13 case. Speci cally, we test whether the obtained relationship is robust to di erent econometric speci cations and ways of measuring value diversity, to considerations of other dimensions of societal diversity, and to the inclusion of a multitude of control variables re ecting other determinants of regional economic development. For brevity, the tables in this section only report the e ects of value diversity and the additional regressors. Yet, we should note that all regressions, in addition to the variables reported, include as regressors the mean value orientation scores and the baseline set of control variables shown in Tables 2 and Measurement and Econometric Considerations One possible source of bias in our results could be due to regional characteristics that in uence development at the subnational level, which we cannot directly measure and control for. To ensure that this form of unobserved heterogeneity is not driving our results, a key test is to employ a ner set of xed e ects in our empirical setup. Given that our observations correspond to NUTS-2 level regions, we estimate our speci cation using xed e ects and clustering the standard errors at the NUTS-1 level instead of the country level. The results are shown in Panel A of Table 4 and con rm our ndings in Tables 2 and 3. For most cultural dimensions, as well as for their combined average, we still obtain a negative association of value diversity with regional GDP per capita levels, both when diversity is calculated based on resident responses and when it is calculated based on immigrant responses. The estimated magnitudes are on average weaker and the levels of statistical signi cance are lower. Yet, this is most likely due to the fact that the number of NUTS-2 regions nested in each NUTS-1 regions is quite small, which greatly reduces sub-national variation in the data we can exploit. [Insert Table 4 about here.] Using NUTS-1 level or country xed e ects combined with error clustering at the respective level removes part of the spatial correlation in the error terms. Yet, the error term correlation might extend across nearby regions that are part of di erent NUTS-1 entities or countries. With that in mind we also estimate our speci cation using a spatial error model which allows for error-term correlations across all neighboring regions. 8 The results for this set-up are shown in Panel B of Table 4. As we can see, previously unaccounted broader spatial correlation of error terms does not a ect the negative relationship between value diversity and regional GDP per capita. A further concern is that our results may be a ected by noise in the value diversity scores due the low number of respondents for some regions in the EVS. To exclude this possibility we 8 Following standard practice in the literature, we consider as neighboring regions all regions up to 400 km away from a given region, with their relative importance weighted based on the inverse distance from the region of interest. 12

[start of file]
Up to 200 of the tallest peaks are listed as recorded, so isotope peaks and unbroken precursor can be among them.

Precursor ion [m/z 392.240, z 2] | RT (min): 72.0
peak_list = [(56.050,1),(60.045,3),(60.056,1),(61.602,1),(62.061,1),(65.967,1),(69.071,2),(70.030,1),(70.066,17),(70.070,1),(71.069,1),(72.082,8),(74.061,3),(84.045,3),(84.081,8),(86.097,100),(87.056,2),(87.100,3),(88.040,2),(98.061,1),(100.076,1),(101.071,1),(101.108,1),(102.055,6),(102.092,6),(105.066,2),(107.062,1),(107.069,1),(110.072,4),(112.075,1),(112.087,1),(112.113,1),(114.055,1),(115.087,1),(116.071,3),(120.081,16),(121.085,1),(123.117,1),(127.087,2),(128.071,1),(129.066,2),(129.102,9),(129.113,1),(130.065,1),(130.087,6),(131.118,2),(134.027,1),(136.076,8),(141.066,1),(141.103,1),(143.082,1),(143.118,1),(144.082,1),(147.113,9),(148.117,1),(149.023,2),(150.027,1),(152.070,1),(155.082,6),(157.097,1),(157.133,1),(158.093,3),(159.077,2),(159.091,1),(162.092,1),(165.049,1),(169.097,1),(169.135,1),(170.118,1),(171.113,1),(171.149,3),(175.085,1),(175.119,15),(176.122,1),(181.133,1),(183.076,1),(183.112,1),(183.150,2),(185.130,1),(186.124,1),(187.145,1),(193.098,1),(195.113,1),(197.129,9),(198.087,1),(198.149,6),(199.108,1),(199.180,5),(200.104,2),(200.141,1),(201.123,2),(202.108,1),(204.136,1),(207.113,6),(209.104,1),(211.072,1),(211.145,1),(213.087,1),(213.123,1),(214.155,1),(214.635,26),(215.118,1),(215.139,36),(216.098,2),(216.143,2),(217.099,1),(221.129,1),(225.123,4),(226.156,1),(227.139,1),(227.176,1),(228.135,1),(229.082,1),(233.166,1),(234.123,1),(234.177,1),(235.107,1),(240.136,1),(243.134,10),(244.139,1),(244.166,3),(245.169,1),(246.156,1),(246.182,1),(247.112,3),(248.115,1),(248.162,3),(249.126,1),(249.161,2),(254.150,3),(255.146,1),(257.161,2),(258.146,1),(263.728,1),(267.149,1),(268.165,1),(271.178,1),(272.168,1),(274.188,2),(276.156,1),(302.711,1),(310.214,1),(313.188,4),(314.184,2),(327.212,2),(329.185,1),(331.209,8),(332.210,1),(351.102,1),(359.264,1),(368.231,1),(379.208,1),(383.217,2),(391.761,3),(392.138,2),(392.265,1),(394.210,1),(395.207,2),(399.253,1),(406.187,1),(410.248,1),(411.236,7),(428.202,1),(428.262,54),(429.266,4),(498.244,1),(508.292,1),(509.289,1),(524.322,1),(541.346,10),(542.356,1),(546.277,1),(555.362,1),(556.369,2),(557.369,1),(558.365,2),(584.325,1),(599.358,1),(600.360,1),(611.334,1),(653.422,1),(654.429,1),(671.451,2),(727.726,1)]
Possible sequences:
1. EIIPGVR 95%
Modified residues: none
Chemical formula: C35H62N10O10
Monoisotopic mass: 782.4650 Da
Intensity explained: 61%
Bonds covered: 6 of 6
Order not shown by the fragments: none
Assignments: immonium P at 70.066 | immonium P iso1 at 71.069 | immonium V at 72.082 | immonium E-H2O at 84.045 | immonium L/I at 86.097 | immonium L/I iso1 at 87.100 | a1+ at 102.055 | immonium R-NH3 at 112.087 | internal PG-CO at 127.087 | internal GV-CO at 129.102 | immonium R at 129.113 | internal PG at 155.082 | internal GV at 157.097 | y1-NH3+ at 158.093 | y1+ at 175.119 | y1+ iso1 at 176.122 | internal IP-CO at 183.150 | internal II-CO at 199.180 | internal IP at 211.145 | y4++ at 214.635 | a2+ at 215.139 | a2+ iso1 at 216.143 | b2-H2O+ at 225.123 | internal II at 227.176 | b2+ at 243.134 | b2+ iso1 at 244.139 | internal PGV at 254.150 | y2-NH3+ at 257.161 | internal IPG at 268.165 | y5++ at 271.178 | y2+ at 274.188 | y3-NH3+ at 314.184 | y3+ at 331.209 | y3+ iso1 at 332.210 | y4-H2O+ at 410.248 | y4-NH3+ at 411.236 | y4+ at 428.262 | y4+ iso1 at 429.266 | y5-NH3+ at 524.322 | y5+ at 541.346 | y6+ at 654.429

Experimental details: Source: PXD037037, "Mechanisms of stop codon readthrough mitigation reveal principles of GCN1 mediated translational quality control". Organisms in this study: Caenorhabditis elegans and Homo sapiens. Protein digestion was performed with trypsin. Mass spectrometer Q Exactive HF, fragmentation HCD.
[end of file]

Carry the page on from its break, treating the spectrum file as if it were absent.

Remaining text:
14 follow two alternative approaches. We impose a minimum threshold for the number of EVS respondents per regions and we include information from earlier EVS waves. Panel C shows the results when we drop regions with less than 35 respondents. This reduces the sample size by about 45 observations, but keeps our original results intact, with the exception of the e ect of diversity in terms of gender norms. Panel D shows the results when we expand our sample of EVS respondents by including responses from all four EVS waves. This increases the total number of EVS respondents in our 246 regions of interest to 72,727. As only the 2008 wave of the EVS contains information on emigrants, Panel D only shows the results for the resident population, but not for emigrants. Again, with the exception of gender norms, our earlier results are con rmed. The ndings in Panels C and D suggest that our conclusions do not hinge on the exact number of respondents based on which we calculate our cultural variables. This is not surprising given that the EVS respondents are sampled in such a way that they are representative of the underlying population. They also suggest that our results do not hinge on using data from a particular survey year. This is further con rmed in Panel E where we employ the responses of individuals interviewed as part of the third (1999) wave of the EVS to compute the cultural variables instead of the fourth (2008) wave. Again, results can only be obtained for the resident population due to a lack of information on where the EVS respondents lived as children in the third wave. With the exception of the e ect of diversity in terms of trust, the results con rm our earlier ndings. Another consideration regarding our results is that they may be driven by the exact way in which we measure value diversity. As already alluded to in Section 3 and further explained in Appendix 2, the fractionalization index that we have used so far to measure value diversity only re ects whether the values expressed by individual respondents are di erent, but not the extent to which they are di erent, i.e. they do not re ect the degree of similarity or dissimilarity in the values expressed between individuals. Yet, the latter may also be an important dimension of value diversity. To account for that, we repeat our analysis employing in Panel F the standard deviation of the individual values scores and in Panel G the Greenberg polarization index to measure value diversity. As the use of the polarization index requires questions with more than two possible answers, Panel G only shows the result of this alternative measure of value diversity for attitudes towards the market and democracy. Both Panel F and G show that the use of these alternative measures of diversity yield results similar to the analysis based on the fractionalization index. This holds for both value diversity scores calculated based on the responses of the resident population and those based on the emigrant population. This suggests that both diversity in the values expressed by individuals and the distance between them has a negative association with regional economic development. 13